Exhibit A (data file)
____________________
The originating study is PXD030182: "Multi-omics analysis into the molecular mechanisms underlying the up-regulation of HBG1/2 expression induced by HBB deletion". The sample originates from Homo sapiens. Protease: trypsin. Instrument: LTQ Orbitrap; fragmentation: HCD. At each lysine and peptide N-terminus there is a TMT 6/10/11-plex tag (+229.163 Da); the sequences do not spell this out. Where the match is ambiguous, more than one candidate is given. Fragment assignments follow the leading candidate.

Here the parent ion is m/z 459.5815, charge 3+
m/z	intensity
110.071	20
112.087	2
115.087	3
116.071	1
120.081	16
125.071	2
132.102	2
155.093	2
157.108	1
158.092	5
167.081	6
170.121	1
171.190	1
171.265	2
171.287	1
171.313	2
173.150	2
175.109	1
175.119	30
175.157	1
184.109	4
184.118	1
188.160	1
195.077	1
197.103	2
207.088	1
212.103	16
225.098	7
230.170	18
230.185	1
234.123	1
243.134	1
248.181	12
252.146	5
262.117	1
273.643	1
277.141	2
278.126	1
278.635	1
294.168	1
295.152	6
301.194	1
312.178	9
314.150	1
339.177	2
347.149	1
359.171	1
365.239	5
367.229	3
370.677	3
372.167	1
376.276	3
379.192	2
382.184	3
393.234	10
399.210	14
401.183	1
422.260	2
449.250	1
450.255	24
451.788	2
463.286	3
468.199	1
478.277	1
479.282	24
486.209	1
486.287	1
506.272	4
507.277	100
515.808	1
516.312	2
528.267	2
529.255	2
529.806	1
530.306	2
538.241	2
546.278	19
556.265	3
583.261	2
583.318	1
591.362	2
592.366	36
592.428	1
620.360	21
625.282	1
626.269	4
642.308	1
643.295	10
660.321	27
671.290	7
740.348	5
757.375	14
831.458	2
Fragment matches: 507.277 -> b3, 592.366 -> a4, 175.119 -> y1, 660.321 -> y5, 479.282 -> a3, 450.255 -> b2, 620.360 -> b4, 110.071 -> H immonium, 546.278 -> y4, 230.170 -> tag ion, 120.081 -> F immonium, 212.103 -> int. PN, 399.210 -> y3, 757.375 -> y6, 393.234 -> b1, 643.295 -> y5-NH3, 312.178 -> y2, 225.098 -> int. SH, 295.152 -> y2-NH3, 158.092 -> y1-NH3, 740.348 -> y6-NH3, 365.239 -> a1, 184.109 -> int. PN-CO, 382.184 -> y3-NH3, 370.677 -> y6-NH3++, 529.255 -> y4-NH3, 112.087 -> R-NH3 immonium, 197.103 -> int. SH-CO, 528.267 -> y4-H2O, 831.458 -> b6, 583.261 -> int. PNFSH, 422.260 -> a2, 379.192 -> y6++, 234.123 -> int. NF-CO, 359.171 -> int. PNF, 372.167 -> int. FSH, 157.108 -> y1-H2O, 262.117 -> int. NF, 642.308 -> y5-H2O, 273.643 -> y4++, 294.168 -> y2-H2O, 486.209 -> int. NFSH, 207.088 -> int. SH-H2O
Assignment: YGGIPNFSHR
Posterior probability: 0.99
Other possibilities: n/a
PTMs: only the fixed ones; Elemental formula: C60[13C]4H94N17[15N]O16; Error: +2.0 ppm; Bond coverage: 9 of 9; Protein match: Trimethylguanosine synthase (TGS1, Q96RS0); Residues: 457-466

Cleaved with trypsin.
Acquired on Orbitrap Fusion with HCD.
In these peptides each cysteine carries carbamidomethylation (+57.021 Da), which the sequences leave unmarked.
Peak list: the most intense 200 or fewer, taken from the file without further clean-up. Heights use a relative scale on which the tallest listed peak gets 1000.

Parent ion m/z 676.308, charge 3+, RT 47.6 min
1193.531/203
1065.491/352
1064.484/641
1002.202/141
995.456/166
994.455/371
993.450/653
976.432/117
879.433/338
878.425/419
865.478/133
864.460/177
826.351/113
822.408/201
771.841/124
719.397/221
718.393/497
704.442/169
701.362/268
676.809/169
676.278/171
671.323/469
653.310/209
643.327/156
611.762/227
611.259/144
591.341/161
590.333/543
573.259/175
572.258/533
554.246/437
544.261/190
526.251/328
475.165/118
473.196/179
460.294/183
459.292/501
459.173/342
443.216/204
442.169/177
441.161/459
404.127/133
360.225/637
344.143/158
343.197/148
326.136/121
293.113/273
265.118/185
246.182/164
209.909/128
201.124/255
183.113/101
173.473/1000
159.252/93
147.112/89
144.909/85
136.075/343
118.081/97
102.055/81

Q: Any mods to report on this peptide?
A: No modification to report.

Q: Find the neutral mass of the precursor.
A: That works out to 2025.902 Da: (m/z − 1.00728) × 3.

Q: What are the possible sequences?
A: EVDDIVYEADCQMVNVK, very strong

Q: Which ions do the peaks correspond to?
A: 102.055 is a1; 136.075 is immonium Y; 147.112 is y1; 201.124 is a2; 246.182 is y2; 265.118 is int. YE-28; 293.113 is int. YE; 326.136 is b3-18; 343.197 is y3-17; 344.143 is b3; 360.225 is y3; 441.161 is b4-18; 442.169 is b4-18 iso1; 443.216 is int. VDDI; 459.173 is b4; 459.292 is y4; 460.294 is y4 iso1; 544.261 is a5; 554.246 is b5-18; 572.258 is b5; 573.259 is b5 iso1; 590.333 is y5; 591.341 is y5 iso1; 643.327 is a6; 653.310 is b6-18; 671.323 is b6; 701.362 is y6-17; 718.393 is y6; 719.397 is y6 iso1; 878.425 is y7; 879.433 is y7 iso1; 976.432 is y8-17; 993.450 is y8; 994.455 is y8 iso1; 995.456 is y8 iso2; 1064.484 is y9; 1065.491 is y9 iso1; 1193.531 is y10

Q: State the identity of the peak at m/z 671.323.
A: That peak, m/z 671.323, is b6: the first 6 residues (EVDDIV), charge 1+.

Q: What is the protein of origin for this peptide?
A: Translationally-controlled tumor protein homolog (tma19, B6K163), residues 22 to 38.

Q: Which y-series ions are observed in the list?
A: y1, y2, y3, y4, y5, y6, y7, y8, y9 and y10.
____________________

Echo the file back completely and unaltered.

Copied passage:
The originating study is PXD030182: "Multi-omics analysis into the molecular mechanisms underlying the up-regulation of HBG1/2 expression induced by HBB deletion". The sample originates from Homo sapiens. Protease: trypsin. Instrument: LTQ Orbitrap; fragmentation: HCD. At each lysine and peptide N-terminus there is a TMT 6/10/11-plex tag (+229.163 Da); the sequences do not spell this out. Where the match is ambiguous, more than one candidate is given. Fragment assignments follow the leading candidate.

Here the parent ion is m/z 459.5815, charge 3+
m/z	intensity
110.071	20
112.087	2
115.087	3
116.071	1
120.081	16
125.071	2
132.102	2
155.093	2
157.108	1
158.092	5
167.081	6
170.121	1
171.190	1
171.265	2
171.287	1
171.313	2
173.150	2
175.109	1
175.119	30
175.157	1
184.109	4
184.118	1
188.160	1
195.077	1
197.103	2
207.088	1
212.103	16
225.098	7
230.170	18
230.185	1
234.123	1
243.134	1
248.181	12
252.146	5
262.117	1
273.643	1
277.141	2
278.126	1
278.635	1
294.168	1
295.152	6
301.194	1
312.178	9
314.150	1
339.177	2
347.149	1
359.171	1
365.239	5
367.229	3
370.677	3
372.167	1
376.276	3
379.192	2
382.184	3
393.234	10
399.210	14
401.183	1
422.260	2
449.250	1
450.255	24
451.788	2
463.286	3
468.199	1
478.277	1
479.282	24
486.209	1
486.287	1
506.272	4
507.277	100
515.808	1
516.312	2
528.267	2
529.255	2
529.806	1
530.306	2
538.241	2
546.278	19
556.265	3
583.261	2
583.318	1
591.362	2
592.366	36
592.428	1
620.360	21
625.282	1
626.269	4
642.308	1
643.295	10
660.321	27
671.290	7
740.348	5
757.375	14
831.458	2
Fragment matches: 507.277 -> b3, 592.366 -> a4, 175.119 -> y1, 660.321 -> y5, 479.282 -> a3, 450.255 -> b2, 620.360 -> b4, 110.071 -> H immonium, 546.278 -> y4, 230.170 -> tag ion, 120.081 -> F immonium, 212.103 -> int. PN, 399.210 -> y3, 757.375 -> y6, 393.234 -> b1, 643.295 -> y5-NH3, 312.178 -> y2, 225.098 -> int. SH, 295.152 -> y2-NH3, 158.092 -> y1-NH3, 740.348 -> y6-NH3, 365.239 -> a1, 184.109 -> int. PN-CO, 382.184 -> y3-NH3, 370.677 -> y6-NH3++, 529.255 -> y4-NH3, 112.087 -> R-NH3 immonium, 197.103 -> int. SH-CO, 528.267 -> y4-H2O, 831.458 -> b6, 583.261 -> int. PNFSH, 422.260 -> a2, 379.192 -> y6++, 234.123 -> int. NF-CO, 359.171 -> int. PNF, 372.167 -> int. FSH, 157.108 -> y1-H2O, 262.117 -> int. NF, 642.308 -> y5-H2O, 273.643 -> y4++, 294.168 -> y2-H2O, 486.209 -> int. NFSH, 207.088 -> int. SH-H2O
Assignment: YGGIPNFSHR
Posterior probability: 0.99
Other possibilities: n/a
PTMs: only the fixed ones; Elemental formula: C60[13C]4H94N17[15N]O16; Error: +2.0 ppm; Bond coverage: 9 of 9; Protein match: Trimethylguanosine synthase (TGS1, Q96RS0); Residues: 457-466

Cleaved with trypsin.
Acquired on Orbitrap Fusion with HCD.
In these peptides each cysteine carries carbamidomethylation (+57.021 Da), which the sequences leave unmarked.
Peak list: the most intense 200 or fewer, taken from the file without further clean-up. Heights use a relative scale on which the tallest listed peak gets 1000.

Parent ion m/z 676.308, charge 3+, RT 47.6 min
1193.531/203
1065.491/352
1064.484/641
1002.202/141
995.456/166
994.455/371
993.450/653
976.432/117
879.433/338
878.425/419
865.478/133
864.460/177
826.351/113
822.408/201
771.841/124
719.397/221
718.393/497
704.442/169
701.362/268
676.809/169
676.278/171
671.323/469
653.310/209
643.327/156
611.762/227
611.259/144
591.341/161
590.333/543
573.259/175
572.258/533
554.246/437
544.261/190
526.251/328
475.165/118
473.196/179
460.294/183
459.292/501
459.173/342
443.216/204
442.169/177
441.161/459
404.127/133
360.225/637
344.143/158
343.197/148
326.136/121
293.113/273
265.118/185
246.182/164
209.909/128
201.124/255
183.113/101
173.473/1000
159.252/93
147.112/89
144.909/85
136.075/343
118.081/97
102.055/81

Q: Any mods to report on this peptide?
A: No modification to report.

Q: Find the neutral mass of the precursor.
A: That works out to 2025.902 Da: (m/z − 1.00728) × 3.

Q: What are the possible sequences?
A: EVDDIVYEADCQMVNVK, very strong

Q: Which ions do the peaks correspond to?
A: 102.055 is a1; 136.075 is immonium Y; 147.112 is y1; 201.124 is a2; 246.182 is y2; 265.118 is int. YE-28; 293.113 is int. YE; 326.136 is b3-18; 343.197 is y3-17; 344.143 is b3; 360.225 is y3; 441.161 is b4-18; 442.169 is b4-18 iso1; 443.216 is int. VDDI; 459.173 is b4; 459.292 is y4; 460.294 is y4 iso1; 544.261 is a5; 554.246 is b5-18; 572.258 is b5; 573.259 is b5 iso1; 590.333 is y5; 591.341 is y5 iso1; 643.327 is a6; 653.310 is b6-18; 671.323 is b6; 701.362 is y6-17; 718.393 is y6; 719.397 is y6 iso1; 878.425 is y7; 879.433 is y7 iso1; 976.432 is y8-17; 993.450 is y8; 994.455 is y8 iso1; 995.456 is y8 iso2; 1064.484 is y9; 1065.491 is y9 iso1; 1193.531 is y10

Q: State the identity of the peak at m/z 671.323.
A: That peak, m/z 671.323, is b6: the first 6 residues (EVDDIV), charge 1+.

Q: What is the protein of origin for this peptide?
A: Translationally-controlled tumor protein homolog (tma19, B6K163), residues 22 to 38.

Q: Which y-series ions are observed in the list?
A: y1, y2, y3, y4, y5, y6, y7, y8, y9 and y10.